accidental engineering

quick-strike tactical deck

a friend's rental property had a death-trap of a deck, uneven decking, dangling railings, rotted joists. the stringer was even peeling off of the house! with the move-in date of the next tenants imminent, and dubious of the home owner association's ability to perform timely repairs, we decided immediate action was necessary.

today's Tuesday tip-day is about the jig I whipped up to help ensure an even spacing of the decking screws. while there are plenty of off-the-shelf solutions to this problem, we didn't have time for Jef to one-day-ship us any of them. and besides, who wants to spend $19.73 on a piece of plastic, when a 2x8 scrap is free!

  1. chop off a ~8" piece scrap decking.
  2. mark the desired locations of the screws. apropos of nothing, I chose to put one screw 3/4" from the end, and 1.5" in from each side of the board.
  3. (optional) drill a pilot hole through each piece. maybe you have time for that kind of thing?
  4. screw each screw through the wood, trying to be perpendicular as possible.
  5. important! here is the tip—take the screws out, flip the wood over, and screw them into the holes from the other side, until a tiny bit of the screw (~.25") sticks out from the wood. this way you ensure that the mark will be made right where you made it, without having to worry about sticking the screw in perfectly straight.
  6. use the jig! line it up with whatever decking board you are attaching, and give it a few whacks with a hammer, mallet, or scrap of wood.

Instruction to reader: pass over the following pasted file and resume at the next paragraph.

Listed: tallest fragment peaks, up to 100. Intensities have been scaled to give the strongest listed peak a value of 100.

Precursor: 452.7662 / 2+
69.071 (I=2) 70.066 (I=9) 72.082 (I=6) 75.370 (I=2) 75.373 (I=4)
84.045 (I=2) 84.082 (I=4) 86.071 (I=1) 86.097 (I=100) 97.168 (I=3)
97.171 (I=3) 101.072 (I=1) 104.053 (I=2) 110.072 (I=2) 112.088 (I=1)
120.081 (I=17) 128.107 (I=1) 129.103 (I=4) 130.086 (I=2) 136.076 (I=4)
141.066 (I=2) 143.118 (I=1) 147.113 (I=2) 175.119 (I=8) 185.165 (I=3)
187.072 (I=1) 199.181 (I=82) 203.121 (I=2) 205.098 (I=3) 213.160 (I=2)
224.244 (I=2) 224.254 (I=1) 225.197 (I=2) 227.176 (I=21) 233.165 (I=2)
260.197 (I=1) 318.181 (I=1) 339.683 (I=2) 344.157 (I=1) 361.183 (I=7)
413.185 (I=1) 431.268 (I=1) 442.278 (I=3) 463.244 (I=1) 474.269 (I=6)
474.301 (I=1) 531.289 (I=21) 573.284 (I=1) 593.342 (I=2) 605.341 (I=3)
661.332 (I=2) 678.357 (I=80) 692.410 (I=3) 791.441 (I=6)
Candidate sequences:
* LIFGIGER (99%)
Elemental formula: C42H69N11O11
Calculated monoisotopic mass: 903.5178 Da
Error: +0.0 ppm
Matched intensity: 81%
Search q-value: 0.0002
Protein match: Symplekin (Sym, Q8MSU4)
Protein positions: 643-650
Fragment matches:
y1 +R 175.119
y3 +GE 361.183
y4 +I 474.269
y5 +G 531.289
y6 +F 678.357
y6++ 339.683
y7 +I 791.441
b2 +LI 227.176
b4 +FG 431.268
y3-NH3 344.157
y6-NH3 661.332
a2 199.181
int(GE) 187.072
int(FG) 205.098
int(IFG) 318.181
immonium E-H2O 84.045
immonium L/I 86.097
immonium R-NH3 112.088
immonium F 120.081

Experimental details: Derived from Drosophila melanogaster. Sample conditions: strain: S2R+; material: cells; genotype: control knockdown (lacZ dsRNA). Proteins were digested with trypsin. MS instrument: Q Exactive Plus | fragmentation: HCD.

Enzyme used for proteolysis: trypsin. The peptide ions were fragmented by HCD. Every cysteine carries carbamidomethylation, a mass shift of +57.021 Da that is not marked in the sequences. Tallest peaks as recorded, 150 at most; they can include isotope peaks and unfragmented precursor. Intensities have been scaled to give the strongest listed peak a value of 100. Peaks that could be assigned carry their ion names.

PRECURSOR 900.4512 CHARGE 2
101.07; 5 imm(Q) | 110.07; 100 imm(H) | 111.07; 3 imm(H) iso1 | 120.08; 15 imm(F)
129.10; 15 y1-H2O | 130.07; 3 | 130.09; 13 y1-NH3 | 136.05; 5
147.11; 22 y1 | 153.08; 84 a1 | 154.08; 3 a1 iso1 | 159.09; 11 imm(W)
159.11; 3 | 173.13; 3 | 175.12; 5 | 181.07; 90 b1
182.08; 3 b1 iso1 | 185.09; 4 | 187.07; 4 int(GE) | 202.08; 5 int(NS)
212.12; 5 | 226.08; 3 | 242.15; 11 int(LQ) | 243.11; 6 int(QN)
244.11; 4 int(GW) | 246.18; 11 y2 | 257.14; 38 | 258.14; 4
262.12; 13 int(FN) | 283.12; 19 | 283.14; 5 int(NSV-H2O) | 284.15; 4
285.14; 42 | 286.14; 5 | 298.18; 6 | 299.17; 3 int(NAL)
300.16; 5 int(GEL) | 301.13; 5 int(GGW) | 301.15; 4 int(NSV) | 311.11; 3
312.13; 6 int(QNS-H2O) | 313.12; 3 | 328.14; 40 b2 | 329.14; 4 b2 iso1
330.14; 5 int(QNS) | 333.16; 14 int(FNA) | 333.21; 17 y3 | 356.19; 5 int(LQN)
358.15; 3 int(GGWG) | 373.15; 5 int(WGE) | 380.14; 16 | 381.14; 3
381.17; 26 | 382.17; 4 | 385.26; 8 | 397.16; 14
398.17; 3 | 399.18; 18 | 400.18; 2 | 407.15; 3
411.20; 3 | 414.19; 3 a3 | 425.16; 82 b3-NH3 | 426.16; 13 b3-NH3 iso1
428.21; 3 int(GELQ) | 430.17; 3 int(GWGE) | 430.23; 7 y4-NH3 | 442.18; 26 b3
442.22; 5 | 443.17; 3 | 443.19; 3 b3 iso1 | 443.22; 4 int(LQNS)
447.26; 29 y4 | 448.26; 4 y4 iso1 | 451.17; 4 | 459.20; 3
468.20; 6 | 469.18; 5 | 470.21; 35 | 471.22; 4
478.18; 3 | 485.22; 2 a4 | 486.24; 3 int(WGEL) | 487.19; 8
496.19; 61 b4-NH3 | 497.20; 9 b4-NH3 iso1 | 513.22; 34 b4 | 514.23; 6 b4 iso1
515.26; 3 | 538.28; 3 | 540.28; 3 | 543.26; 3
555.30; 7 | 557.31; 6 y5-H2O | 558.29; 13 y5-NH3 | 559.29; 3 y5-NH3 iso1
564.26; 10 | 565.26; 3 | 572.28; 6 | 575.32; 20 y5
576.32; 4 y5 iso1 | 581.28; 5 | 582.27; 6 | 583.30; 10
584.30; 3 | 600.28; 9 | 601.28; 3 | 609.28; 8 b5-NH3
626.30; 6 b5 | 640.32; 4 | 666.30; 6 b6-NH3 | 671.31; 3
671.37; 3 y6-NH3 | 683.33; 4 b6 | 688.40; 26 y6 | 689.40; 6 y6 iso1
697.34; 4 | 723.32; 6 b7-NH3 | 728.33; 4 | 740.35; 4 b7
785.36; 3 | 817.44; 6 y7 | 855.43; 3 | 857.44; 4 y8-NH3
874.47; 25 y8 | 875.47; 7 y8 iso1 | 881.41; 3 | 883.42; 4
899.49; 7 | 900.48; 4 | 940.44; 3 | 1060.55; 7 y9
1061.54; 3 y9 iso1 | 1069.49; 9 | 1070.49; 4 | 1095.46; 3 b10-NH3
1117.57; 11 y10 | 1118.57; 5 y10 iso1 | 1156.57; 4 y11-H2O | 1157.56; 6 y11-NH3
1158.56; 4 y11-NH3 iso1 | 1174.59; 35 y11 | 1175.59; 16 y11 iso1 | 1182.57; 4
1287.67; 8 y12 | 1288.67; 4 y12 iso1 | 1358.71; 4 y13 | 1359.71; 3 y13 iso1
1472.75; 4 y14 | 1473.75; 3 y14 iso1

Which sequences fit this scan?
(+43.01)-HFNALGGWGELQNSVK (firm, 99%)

7. would you look at that! perfectly positioned pinpricks for precise pounding placement.
2x8 scrap with two screws spaced on one end

well, that's it. if you were expecting to have your mind blown, I apologize. the jig worked great, and the deck went in without any problems.

completed deck, looking out from inside
completed deck, exterior view

unfortunately, I didn't think to take any before pics, so you will just have to trust me that it is a major improvement. time will tell if the HOA agrees.

as a bonus for reading such a lame tip, here are some well-fitting cutouts I did for random electrical and drainage bits. it would be great if these weren't here in the first place, but there you have it.

cutouts in the decking to accommodate various tubes and wires
wow, what a fit.

update 5 March, 2020

it's been about 6 months since we snuck in the deck replacement under the ever-watchful gaze of the HOA. the tenants seemingly have been enjoying the deck, and haven't vanished into the abyss below.

deck with patio furniture and fire pit. also a Christmas tree stand?
look at this deck, supporting the weight of patio furniture with aplomb.

7 August, 2020

it happened. it really happened. the day we all feared has indeed come to pass.

“The deck railings have been removed and maybe also the deck has been treated with an unapproved product. The deck is part of the HOA common elements and permission is required to make changes to the exterior of the townhome in any way. I'm not sure what action the board will want to take about this. They may require the railings are replaced at your cost. Please submit a completed architectural application form and let me know what product was applied to the deck.”

we humbly await the judgement of the counsel.

text message: can you imagine if someone were to fall from this height???
the absolute horror.

12 September, 2020

almost exactly one year later to the day, the HOA board approved the deck structure, and even agreed to rebuild the railings at their cost, seeing as all of the decks were in a state of disrepair. we really were just saving the tribunal a bit of effort. mission accomplished.